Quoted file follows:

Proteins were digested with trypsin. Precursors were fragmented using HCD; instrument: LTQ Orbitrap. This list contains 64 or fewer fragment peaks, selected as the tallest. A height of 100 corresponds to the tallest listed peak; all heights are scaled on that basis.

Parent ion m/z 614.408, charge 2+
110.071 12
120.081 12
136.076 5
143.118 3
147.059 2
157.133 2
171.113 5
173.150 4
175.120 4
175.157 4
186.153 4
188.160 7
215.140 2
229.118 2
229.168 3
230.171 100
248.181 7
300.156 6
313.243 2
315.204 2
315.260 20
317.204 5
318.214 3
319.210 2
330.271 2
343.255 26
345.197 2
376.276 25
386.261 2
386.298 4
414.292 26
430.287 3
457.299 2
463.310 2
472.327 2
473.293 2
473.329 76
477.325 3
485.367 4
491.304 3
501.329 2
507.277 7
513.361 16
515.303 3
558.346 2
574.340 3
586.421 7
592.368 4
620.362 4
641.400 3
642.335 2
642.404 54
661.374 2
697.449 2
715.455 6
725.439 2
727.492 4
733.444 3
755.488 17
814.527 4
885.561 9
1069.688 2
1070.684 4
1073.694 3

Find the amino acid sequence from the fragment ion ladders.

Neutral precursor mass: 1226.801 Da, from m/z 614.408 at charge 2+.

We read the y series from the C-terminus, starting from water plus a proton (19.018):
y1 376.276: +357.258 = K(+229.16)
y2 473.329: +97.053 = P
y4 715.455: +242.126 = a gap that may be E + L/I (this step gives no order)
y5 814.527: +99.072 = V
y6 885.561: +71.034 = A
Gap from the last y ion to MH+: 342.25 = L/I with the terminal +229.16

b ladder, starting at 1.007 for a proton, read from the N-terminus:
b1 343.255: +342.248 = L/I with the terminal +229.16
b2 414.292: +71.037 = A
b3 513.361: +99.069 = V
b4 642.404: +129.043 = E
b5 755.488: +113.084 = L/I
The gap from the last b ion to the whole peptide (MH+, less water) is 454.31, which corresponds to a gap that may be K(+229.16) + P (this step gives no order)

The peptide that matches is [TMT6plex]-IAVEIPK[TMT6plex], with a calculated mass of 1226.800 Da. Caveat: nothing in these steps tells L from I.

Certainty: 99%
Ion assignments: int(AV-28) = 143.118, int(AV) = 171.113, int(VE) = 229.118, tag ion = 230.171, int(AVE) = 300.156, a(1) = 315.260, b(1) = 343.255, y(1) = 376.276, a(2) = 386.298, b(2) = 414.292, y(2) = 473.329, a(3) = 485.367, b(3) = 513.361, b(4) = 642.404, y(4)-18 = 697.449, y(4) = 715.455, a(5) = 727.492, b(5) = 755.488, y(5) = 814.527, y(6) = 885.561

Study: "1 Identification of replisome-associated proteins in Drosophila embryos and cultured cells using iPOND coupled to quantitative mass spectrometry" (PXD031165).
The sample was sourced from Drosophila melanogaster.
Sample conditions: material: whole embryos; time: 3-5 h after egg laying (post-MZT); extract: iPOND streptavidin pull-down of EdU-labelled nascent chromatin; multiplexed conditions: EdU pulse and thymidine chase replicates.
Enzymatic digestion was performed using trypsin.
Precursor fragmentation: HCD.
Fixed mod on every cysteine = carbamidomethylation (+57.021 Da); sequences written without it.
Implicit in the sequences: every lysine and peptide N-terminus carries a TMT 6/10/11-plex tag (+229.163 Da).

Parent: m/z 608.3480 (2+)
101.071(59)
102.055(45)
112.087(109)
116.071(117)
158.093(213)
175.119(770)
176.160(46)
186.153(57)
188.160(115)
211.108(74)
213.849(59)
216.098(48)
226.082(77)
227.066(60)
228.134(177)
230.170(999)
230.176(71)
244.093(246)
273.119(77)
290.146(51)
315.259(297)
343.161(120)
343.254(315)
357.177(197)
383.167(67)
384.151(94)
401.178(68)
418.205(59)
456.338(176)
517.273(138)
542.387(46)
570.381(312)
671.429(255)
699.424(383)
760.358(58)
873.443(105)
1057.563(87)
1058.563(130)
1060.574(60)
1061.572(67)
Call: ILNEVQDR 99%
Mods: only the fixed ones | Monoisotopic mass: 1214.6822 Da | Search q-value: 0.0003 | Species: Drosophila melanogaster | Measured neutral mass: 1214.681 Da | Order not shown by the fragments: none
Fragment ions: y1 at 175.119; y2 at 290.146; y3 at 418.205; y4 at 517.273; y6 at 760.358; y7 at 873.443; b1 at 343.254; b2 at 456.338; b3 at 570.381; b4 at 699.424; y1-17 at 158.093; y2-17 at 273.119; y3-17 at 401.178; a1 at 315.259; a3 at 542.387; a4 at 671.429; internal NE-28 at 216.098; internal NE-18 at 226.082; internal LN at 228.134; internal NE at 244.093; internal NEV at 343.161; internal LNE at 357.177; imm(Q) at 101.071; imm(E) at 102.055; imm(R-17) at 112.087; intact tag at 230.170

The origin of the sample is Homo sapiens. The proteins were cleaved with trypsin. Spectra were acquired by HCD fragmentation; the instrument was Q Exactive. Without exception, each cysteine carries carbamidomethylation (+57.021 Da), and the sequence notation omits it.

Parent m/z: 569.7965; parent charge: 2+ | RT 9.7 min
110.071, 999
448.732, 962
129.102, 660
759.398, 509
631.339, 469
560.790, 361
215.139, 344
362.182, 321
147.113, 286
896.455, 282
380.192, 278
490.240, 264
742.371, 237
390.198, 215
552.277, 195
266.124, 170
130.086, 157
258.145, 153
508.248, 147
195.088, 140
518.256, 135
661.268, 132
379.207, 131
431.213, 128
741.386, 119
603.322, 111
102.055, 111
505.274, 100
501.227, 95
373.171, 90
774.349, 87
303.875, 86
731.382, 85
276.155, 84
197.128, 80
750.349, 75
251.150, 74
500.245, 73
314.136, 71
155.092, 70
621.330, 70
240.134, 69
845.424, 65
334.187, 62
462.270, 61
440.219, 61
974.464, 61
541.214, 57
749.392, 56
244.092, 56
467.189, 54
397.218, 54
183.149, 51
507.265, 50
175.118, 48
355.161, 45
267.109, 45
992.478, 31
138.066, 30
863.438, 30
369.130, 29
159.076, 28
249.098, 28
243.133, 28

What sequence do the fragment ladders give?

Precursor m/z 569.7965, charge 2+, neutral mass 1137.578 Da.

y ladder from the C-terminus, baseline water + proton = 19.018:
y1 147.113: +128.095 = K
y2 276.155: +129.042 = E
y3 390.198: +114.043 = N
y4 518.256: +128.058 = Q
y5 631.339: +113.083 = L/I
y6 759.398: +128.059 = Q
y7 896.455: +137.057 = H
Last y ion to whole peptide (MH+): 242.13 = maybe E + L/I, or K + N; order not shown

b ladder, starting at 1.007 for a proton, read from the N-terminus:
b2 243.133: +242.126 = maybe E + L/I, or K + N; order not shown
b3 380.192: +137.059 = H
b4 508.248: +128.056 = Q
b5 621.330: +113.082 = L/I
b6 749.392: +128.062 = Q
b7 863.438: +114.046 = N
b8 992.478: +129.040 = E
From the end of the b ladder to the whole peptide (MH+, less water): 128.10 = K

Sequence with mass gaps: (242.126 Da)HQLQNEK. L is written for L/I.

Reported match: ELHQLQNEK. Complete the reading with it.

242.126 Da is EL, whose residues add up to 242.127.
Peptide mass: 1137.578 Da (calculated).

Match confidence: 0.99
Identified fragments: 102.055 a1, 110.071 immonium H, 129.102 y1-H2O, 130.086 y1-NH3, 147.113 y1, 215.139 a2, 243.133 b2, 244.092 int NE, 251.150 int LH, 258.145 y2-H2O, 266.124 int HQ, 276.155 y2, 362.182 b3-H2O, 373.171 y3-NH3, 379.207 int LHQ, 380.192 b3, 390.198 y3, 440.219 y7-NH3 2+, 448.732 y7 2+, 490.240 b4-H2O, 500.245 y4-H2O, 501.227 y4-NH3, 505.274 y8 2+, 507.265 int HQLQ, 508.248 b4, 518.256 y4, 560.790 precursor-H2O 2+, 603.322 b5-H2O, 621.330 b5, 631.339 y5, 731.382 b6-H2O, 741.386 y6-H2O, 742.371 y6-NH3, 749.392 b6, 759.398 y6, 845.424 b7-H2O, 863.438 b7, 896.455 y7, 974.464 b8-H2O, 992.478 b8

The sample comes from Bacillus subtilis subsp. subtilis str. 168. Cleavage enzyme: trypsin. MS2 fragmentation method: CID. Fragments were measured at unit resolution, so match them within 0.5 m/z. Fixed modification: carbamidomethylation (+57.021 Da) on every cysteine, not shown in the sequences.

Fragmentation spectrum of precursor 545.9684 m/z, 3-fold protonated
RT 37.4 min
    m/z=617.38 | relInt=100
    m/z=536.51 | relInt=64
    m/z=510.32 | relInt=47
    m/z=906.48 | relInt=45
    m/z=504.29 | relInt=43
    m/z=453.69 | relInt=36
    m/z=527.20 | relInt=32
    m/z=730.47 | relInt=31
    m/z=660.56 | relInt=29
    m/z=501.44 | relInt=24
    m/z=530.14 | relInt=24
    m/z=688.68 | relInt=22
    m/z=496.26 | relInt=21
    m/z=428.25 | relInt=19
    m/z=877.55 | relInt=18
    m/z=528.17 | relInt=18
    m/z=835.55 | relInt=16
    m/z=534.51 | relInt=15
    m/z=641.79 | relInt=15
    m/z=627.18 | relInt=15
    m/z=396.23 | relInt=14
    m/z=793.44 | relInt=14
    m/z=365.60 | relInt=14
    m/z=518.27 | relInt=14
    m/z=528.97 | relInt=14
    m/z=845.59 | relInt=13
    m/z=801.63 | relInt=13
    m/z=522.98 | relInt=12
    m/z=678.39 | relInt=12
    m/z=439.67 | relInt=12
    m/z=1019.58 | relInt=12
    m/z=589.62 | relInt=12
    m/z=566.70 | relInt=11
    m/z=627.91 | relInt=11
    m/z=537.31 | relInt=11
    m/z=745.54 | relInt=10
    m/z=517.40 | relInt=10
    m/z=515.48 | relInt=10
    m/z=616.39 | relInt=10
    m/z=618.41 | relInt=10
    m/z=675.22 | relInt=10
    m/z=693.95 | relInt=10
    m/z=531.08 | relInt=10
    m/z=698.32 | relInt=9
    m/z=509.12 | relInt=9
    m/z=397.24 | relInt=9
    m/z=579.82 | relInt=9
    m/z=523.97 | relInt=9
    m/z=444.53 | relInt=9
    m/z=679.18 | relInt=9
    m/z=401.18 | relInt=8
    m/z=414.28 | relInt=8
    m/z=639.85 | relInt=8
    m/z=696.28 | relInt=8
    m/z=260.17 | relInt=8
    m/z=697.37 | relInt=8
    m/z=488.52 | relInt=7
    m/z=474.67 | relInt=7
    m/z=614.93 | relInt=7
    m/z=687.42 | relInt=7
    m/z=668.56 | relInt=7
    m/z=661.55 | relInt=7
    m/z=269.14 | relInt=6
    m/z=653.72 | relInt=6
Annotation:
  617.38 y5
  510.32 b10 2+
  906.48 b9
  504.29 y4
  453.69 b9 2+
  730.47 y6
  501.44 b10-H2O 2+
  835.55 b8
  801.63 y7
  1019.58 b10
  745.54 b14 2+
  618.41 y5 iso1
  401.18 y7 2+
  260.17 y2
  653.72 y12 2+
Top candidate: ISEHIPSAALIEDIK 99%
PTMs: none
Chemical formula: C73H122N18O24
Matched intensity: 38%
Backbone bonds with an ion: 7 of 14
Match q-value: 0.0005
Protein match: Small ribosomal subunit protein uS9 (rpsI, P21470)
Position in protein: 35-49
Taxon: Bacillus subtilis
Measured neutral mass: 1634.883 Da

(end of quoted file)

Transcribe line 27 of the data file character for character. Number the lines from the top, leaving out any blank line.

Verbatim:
330.271 2